City agrees to pay $1.3M to keep redevelopment agency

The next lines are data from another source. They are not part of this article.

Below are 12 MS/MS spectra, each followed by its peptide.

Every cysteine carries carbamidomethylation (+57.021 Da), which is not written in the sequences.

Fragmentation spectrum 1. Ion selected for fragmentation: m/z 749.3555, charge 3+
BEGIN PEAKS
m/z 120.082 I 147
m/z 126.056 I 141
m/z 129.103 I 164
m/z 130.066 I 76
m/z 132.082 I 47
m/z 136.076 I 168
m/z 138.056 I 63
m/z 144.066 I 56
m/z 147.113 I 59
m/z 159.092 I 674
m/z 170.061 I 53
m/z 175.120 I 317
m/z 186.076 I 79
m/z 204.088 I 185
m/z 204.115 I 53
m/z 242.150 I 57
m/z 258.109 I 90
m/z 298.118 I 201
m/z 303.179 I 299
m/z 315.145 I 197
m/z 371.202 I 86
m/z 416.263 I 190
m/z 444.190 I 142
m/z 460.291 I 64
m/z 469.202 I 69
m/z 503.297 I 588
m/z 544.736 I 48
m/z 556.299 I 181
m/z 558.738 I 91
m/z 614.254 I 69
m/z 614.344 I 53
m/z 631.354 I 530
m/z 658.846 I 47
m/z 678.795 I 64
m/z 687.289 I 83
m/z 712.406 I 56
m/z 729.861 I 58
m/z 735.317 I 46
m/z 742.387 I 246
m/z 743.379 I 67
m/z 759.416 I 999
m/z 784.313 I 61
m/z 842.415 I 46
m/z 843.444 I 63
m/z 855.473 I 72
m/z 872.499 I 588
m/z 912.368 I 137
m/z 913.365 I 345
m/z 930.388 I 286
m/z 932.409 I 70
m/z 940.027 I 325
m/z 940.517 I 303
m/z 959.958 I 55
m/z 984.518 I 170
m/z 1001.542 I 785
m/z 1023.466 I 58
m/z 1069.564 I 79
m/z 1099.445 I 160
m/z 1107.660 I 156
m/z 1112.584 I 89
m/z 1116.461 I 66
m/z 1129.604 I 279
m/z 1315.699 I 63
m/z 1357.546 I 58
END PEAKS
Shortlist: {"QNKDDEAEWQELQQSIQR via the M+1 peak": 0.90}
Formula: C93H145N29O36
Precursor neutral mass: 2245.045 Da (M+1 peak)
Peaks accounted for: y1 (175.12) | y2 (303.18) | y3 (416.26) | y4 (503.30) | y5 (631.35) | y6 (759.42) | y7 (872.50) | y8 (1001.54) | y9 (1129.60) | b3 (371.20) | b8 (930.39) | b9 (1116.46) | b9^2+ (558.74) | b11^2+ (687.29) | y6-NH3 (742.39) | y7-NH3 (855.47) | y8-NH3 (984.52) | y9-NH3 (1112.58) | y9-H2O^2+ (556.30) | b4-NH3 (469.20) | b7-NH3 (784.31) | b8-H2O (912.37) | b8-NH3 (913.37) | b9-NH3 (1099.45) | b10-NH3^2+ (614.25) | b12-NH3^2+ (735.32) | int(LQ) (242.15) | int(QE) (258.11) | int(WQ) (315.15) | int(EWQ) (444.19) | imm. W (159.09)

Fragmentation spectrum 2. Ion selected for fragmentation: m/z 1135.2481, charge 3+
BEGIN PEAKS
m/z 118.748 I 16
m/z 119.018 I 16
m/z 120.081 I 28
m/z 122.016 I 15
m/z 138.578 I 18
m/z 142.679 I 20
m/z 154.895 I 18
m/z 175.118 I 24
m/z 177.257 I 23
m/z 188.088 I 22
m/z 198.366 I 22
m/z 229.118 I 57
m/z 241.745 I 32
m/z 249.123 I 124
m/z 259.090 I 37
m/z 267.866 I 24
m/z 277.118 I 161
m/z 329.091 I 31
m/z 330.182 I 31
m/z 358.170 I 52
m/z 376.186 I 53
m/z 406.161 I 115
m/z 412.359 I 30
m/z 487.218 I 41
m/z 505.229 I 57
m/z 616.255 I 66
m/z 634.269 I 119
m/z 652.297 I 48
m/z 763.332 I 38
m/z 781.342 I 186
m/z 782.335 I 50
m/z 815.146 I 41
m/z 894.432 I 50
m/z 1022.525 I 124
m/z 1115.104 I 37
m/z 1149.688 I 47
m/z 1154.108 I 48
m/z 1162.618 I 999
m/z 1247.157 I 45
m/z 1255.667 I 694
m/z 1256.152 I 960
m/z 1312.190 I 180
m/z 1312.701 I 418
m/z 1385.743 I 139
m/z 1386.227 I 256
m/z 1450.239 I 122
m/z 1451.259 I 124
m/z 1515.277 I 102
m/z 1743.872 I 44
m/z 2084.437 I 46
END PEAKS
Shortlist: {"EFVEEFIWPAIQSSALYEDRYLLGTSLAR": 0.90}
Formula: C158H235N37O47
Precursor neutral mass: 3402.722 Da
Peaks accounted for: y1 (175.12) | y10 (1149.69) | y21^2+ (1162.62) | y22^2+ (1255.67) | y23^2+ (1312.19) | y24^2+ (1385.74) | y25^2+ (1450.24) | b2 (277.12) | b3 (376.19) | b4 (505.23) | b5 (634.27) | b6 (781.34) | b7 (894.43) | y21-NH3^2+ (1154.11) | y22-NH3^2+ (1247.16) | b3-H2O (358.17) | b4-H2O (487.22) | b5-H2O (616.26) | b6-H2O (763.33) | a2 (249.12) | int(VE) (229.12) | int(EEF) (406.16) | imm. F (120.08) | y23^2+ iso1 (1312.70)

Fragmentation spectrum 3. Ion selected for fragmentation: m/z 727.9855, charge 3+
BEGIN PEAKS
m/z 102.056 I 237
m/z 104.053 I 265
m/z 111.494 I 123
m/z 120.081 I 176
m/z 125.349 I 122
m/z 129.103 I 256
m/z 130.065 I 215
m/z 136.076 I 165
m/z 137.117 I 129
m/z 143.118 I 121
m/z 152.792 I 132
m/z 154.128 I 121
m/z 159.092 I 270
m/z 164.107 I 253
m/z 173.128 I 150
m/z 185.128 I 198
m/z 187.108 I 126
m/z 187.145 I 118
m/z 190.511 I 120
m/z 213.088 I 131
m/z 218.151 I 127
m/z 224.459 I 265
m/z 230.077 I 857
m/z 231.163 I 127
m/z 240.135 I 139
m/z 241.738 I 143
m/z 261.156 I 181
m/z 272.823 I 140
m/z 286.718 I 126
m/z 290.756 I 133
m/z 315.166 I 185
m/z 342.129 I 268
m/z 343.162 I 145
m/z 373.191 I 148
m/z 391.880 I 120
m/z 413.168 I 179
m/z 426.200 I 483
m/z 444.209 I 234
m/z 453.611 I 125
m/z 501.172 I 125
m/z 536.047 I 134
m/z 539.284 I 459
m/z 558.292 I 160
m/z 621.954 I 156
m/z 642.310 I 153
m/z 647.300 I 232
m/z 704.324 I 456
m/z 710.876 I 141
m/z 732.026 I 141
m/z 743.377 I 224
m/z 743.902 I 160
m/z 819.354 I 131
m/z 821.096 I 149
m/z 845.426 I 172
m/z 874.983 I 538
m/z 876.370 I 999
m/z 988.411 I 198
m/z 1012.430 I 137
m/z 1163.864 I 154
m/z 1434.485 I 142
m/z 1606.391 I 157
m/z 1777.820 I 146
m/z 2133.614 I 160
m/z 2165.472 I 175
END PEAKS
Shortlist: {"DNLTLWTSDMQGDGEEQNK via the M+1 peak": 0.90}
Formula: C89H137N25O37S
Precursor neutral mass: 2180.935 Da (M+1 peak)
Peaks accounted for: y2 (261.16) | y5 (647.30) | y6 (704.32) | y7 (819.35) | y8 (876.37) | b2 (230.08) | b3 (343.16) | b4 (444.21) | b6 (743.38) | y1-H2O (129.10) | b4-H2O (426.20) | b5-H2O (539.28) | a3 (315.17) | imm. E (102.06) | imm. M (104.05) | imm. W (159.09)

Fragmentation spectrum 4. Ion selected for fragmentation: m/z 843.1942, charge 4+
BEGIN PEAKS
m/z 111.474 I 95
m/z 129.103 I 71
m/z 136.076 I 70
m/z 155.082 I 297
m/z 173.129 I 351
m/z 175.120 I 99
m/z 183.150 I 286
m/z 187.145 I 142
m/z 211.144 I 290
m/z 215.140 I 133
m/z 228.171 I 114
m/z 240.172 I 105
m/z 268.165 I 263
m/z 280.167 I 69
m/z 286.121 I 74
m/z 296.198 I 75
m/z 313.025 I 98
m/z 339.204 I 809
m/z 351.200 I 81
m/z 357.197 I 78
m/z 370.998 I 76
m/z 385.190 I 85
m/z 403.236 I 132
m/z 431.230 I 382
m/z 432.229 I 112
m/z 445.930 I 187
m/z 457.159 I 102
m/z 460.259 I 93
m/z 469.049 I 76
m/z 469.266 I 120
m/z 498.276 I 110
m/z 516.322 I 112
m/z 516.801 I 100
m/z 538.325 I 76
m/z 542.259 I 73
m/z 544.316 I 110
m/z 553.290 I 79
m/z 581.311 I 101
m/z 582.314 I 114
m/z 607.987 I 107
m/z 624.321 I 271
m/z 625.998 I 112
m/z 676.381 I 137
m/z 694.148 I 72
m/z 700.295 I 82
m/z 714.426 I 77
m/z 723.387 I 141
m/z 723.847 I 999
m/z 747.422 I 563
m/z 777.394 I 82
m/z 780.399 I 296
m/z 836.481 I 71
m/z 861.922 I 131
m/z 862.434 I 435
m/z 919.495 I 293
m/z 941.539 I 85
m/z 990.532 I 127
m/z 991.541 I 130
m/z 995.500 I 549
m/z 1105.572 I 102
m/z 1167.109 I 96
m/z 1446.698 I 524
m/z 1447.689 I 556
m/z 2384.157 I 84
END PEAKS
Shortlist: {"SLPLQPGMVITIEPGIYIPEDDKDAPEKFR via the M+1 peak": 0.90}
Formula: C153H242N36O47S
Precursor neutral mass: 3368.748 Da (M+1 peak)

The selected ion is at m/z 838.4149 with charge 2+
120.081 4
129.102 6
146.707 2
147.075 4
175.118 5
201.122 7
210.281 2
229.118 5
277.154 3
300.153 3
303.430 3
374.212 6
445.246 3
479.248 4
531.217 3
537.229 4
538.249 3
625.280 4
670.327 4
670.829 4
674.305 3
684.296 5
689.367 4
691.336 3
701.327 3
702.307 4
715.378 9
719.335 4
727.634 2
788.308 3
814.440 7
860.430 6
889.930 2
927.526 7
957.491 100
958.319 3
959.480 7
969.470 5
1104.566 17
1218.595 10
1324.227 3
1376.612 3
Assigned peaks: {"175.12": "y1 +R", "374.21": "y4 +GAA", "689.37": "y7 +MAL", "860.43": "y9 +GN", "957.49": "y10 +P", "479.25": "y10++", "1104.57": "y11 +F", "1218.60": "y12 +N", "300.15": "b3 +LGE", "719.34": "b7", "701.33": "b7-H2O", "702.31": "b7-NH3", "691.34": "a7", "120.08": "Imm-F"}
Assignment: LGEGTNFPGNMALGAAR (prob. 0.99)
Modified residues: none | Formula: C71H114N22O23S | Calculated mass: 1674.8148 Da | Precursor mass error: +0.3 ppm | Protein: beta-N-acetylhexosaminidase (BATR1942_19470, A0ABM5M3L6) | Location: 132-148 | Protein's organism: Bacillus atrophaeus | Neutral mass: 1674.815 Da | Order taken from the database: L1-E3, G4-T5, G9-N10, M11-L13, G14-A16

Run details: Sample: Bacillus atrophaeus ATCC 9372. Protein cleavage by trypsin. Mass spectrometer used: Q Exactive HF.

The Downey City Council unanimously but reluctantly agreed Tuesday to pay the state nearly $1.3 million to continue its redevelopment agency.Council members, who rely on the funds as a tool to spur local development, went as far as to call the payment "ransom" and "extortion" from the state. Downey officials have used redevelopment money in the past to subsidize construction of Porto's Bakery and Bob's Big Boy, and are counting on the money to help finance The View housing complex on 2nd Street. Gov. Jerry Brown signed legislation in June abolishing all redevelopment agencies effective Oct. 1, instead funneling the estimated $1.7 billion into state coffers. The state, however, is allowing cities to opt "into an alternative voluntary redevelopment program that requires various payments in lieu of elimination," community development director Brian Saeki wrote in a report to council members. Downey's fee amounts to $1.28 million, which will be paid using existing redevelopment money, so city services will not be impacted, officials said. The city normally collects about $5 million in taxpayer-funded redevelopment money each year. "For all intents and purposes, this is a ransom payment by the state," said assistant city manager Gilbert Livas. Council members decried the payment, calling it an "illegal raid on city funds." "I think it sucks," said Councilman David Gafin. "I have the perfect word for this," said Councilman Mario Guerra. "It's extortion. They're trying to balance the state budget with this." Councilman Fernando Vasquez called the payment a "really unfortunate situation." "It leaves a bad taste in my mouth," Vasquez added. "We're moving money around...due to the nonsense up in Sacramento." A lawsuit challenging Brown's authority to eliminate redevelopment funds is expected to be heard by the state Supreme Court in January.